Abram Shulsky, a scholar of intelligence issues and student of the political theorist, served as a Pentagon advisor during the George W. Bush presidency, including heading the controversial (OSP) in the lead-up to the Iraq War. The OSP, which was accused of distorting intelligence on Iraq, was conceived by and began its work soon after the 9/11 terrorist attacks. Since leaving government, Abrams has written infrequently on U.S. Foreign policy as a senior fellow at the neoconservative. In a May 2010 Wall Street Journal editorial co-written with the controversial Bush-era Pentagon official, Shulsky argued that the Barack Obama administration’s arms control efforts, “rest on other-worldly assumptions.” Pointing to the 2010 Nuclear Posture Review, the authors claimed that Obama’s nuclear posture was delusional because it required world peace as a precondition.
Leo Strauss, a 20th century German. For the war through the fabrication or distortion of intelligence about WMD. Human seriousness with a world in which mortal.
Shulsky and Feith teamed up on an earlier Wall Street Journal op-ed, published in August 2009, that criticized President Obama’s efforts to negotiate a new START treaty with Russia, making the alarmist argument that cutbacks in U.S. Investment in its nuclear arsenal could spur some U.S. Allies to develop their own arsenals. Abrams and Feith wrote, “If the U.S.
Fails to ensure the continuing safety and reliability of its arsenal, it could cause the collapse of the U.S. Nuclear umbrella. Countries such as Japan, South Korea, Taiwan, Australia, and others might decide that their security requires them to acquire their own nuclear arsenals, rather than rely indefinitely on the U.S. The world could reach a tipping point, with cascading nuclear proliferation.” In a 2003 New Yorker article, Seymour Hersh wrote, “Shulsky has been quietly working on intelligence and foreign-policy issues for three decades; he was on the staff of the Senate Intelligence Committee in the early 1980s and served in the Pentagon under Assistant Secretary of Defense during the Reagan administration, after which he joined the Rand Corporation. The Office of Special Plans is overseen by Under-Secretary of Defense, a retired Navy captain.” Retired Air Force Lt. Karen Kwiatkowski, who worked in the Near East South Asia directorate at the Department of Defense, and who “observed firsthand the formation of the Pentagon’s Office of Special Plans,” wrote that she “had a clear sense that Abe [Shulsky] ranked high in the organization, although ostensibly he was under Luti.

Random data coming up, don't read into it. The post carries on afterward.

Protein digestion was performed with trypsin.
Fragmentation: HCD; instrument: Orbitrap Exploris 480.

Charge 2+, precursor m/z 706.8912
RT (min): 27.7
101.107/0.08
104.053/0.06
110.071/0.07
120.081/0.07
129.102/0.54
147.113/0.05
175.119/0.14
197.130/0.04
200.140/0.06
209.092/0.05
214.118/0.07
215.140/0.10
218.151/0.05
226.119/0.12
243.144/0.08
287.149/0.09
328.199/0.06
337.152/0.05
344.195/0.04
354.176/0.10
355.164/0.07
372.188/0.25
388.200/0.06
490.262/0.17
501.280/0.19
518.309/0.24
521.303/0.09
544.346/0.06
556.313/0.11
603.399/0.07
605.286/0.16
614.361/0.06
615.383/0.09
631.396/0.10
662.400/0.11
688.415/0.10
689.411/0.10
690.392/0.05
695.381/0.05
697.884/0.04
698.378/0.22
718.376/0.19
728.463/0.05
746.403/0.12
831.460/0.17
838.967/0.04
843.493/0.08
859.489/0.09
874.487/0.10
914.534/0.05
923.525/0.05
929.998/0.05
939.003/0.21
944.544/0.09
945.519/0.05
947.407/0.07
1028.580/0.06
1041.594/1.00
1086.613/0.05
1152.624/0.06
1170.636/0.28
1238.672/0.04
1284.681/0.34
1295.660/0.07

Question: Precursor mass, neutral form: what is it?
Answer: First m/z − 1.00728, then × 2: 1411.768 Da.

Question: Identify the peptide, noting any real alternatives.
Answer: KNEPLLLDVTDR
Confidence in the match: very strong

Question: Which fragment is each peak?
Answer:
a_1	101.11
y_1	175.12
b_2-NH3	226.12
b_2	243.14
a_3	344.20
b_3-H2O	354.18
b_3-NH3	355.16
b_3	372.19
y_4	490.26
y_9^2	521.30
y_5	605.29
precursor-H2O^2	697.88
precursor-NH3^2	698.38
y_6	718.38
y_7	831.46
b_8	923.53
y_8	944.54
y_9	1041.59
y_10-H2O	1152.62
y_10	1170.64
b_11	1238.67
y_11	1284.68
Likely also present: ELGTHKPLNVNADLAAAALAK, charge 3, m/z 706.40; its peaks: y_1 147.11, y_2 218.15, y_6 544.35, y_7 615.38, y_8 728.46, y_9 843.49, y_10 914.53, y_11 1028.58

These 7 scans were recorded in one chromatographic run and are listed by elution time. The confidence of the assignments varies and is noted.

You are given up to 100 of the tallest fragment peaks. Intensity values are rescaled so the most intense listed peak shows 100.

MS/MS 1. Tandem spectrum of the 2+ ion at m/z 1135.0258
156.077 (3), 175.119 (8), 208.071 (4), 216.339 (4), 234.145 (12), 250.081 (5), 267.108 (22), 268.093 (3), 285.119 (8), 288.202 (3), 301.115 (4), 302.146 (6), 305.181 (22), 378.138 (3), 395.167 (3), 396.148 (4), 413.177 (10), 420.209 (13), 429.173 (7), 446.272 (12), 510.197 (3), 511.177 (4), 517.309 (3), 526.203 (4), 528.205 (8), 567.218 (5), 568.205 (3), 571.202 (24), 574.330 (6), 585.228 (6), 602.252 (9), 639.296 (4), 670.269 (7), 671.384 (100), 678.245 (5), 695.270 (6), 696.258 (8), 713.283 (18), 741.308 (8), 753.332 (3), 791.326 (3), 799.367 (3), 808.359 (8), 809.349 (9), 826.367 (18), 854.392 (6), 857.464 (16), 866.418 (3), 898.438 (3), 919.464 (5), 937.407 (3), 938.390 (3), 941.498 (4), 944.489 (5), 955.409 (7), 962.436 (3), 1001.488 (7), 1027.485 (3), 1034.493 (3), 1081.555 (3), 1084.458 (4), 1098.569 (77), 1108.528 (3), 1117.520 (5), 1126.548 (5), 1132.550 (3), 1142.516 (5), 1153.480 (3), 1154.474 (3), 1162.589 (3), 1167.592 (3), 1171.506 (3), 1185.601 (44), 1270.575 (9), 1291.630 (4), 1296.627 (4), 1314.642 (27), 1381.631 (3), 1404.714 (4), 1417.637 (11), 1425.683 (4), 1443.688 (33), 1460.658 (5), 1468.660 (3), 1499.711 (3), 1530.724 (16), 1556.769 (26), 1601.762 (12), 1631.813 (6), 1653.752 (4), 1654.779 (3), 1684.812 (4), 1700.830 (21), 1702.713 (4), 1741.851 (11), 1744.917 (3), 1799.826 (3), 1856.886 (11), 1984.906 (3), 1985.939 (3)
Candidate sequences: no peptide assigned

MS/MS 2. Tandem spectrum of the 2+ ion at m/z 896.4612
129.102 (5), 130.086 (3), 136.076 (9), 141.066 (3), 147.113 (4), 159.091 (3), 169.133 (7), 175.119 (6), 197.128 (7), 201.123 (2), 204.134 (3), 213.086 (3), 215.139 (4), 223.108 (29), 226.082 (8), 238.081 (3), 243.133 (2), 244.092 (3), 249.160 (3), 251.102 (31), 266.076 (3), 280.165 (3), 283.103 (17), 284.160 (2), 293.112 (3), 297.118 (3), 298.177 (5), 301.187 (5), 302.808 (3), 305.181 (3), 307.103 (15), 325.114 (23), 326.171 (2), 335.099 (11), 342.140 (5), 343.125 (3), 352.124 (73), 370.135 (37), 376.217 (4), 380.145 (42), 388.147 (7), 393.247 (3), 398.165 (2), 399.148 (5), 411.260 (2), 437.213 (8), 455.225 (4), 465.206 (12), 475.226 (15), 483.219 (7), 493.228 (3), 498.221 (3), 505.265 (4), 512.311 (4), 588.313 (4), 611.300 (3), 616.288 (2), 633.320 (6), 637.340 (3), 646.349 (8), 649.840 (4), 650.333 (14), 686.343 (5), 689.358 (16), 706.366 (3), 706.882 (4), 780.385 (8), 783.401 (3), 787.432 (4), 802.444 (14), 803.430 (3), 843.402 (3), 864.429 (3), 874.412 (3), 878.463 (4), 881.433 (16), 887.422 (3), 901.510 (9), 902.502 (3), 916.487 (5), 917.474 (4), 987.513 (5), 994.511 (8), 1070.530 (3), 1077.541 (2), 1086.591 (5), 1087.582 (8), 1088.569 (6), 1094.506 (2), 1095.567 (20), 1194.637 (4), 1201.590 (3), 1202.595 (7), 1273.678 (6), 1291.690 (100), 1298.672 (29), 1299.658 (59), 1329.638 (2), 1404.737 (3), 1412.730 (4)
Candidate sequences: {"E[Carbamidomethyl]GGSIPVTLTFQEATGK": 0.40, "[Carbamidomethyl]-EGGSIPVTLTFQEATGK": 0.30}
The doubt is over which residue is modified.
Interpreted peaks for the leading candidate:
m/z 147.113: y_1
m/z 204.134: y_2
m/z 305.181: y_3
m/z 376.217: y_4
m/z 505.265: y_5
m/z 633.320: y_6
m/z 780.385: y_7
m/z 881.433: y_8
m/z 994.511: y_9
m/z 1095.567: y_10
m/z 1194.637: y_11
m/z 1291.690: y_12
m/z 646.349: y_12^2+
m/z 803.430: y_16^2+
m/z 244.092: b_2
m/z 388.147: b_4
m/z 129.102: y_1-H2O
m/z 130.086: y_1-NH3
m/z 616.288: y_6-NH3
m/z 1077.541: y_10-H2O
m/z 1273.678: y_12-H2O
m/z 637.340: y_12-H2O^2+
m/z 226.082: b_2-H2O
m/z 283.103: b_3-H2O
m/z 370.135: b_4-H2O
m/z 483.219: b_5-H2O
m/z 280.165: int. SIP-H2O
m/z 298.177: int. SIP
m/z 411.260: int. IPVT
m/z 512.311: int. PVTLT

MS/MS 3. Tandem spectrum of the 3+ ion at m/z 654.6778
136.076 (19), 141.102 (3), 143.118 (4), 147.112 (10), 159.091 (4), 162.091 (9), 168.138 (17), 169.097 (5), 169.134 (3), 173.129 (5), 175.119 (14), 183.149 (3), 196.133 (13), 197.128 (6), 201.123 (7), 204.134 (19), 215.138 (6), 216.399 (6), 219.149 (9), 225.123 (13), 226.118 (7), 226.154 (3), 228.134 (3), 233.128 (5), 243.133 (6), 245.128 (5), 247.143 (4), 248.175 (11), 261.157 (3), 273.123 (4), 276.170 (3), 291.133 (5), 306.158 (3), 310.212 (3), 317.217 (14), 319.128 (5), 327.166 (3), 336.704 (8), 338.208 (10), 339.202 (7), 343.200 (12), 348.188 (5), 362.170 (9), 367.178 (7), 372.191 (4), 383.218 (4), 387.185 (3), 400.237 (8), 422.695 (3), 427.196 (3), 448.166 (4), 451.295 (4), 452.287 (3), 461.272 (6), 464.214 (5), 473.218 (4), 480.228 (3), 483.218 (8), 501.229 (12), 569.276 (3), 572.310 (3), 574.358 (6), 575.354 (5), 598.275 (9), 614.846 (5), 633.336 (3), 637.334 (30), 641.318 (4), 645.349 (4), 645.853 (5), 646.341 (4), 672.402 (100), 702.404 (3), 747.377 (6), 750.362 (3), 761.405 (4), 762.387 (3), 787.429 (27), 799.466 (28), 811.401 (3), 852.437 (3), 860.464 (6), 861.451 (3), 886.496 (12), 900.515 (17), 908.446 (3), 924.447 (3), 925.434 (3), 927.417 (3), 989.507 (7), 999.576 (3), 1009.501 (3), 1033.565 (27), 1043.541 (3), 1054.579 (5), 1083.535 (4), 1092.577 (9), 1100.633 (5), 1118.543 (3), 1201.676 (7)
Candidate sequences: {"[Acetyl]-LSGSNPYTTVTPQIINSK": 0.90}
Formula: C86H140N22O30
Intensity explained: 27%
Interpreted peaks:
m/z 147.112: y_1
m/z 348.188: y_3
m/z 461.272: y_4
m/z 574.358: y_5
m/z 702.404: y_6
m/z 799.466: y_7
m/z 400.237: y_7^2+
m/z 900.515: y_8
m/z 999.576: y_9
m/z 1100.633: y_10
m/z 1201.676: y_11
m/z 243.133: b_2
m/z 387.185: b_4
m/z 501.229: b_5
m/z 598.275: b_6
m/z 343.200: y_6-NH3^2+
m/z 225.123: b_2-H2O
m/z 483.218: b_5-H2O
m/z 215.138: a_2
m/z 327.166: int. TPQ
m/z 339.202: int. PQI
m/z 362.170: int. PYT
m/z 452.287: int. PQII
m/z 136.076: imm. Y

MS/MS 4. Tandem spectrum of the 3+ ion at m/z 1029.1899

Shulsky’s real boss was somebody like Douglas Feith or higher.” According to Hersh, the OSP “brought about a crucial change of direction in the American intelligence community. These advisers and analystshave produced a skein of intelligence reviews that have helped to shape public opinion and American policy toward Iraq. They relied on data gathered by other intelligence agencies and also on information provided by the Iraqi National Congress, or I.N.C., the exile group headed by.” By late 2002, says Hersh, the OSP had overshadowed the CIA and the Pentagon’s own Defense Intelligence Agency (DIA), and become Bush’s main intelligence source on Iraq’s weapons of mass destruction and Hussein’s alleged al-Qaida connections. In 2006, as many neoconservatives and other foreign policy hawks were shifting their attention from Iraq to Iran, Shulsky reportedly began work at a newly created “Iranian Directorate” within the Pentagon. Crack cubase 5 synsoacc.dll. According to journalist Larisa Alexandrovna, the directorate was created “as a counterpart to the State Department’s new,” and reportedly employs several OSP veterans in addition to Shulsky, including Ladan Archin and John Trigilio. A Pentagon spokesman said that the directorate falls “within the Office of the Assistant Secretary of Defense for International Security Affairs,” and that, “Mr. Shulsky continues in his position as Senior Adviser to the USD (P) [Under Secretary of Defense for Policy, ], focusing on Mid-East regional issues and the [global war on terror].” National Public Radio’s Mary Louise Kelly reported in 2006, “To understand the Pentagon Iran desk and its ability to rile people here in Washington, you do have to go back a few years to the Office of Special Plans at its height.